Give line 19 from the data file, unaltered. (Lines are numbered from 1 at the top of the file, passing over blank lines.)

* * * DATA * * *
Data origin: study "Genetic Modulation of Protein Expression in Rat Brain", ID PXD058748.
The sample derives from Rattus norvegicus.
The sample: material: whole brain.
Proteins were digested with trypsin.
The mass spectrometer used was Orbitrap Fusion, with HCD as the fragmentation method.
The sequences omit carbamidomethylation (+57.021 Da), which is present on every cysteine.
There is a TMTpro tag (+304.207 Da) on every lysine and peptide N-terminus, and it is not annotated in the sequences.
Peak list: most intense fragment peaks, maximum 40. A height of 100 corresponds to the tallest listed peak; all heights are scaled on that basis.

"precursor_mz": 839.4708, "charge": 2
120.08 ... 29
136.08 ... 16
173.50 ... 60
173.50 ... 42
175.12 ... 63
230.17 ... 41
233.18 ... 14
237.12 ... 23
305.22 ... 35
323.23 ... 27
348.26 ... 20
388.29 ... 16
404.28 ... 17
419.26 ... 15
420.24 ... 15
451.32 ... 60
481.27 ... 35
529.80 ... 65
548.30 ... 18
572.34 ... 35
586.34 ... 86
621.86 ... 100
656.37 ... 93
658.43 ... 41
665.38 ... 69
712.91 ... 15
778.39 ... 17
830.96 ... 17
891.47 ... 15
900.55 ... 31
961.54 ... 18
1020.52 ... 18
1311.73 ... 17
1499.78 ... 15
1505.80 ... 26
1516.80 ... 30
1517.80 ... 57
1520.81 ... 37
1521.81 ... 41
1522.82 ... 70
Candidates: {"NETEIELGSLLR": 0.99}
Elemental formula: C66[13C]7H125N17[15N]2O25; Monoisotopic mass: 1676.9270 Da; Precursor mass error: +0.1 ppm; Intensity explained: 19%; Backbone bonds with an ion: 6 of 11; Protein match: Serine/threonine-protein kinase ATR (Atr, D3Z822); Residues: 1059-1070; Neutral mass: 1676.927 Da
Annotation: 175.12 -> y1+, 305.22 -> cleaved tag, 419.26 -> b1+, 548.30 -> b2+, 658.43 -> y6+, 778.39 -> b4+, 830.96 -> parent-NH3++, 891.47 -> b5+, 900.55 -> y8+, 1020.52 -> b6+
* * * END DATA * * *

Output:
323.23 ... 27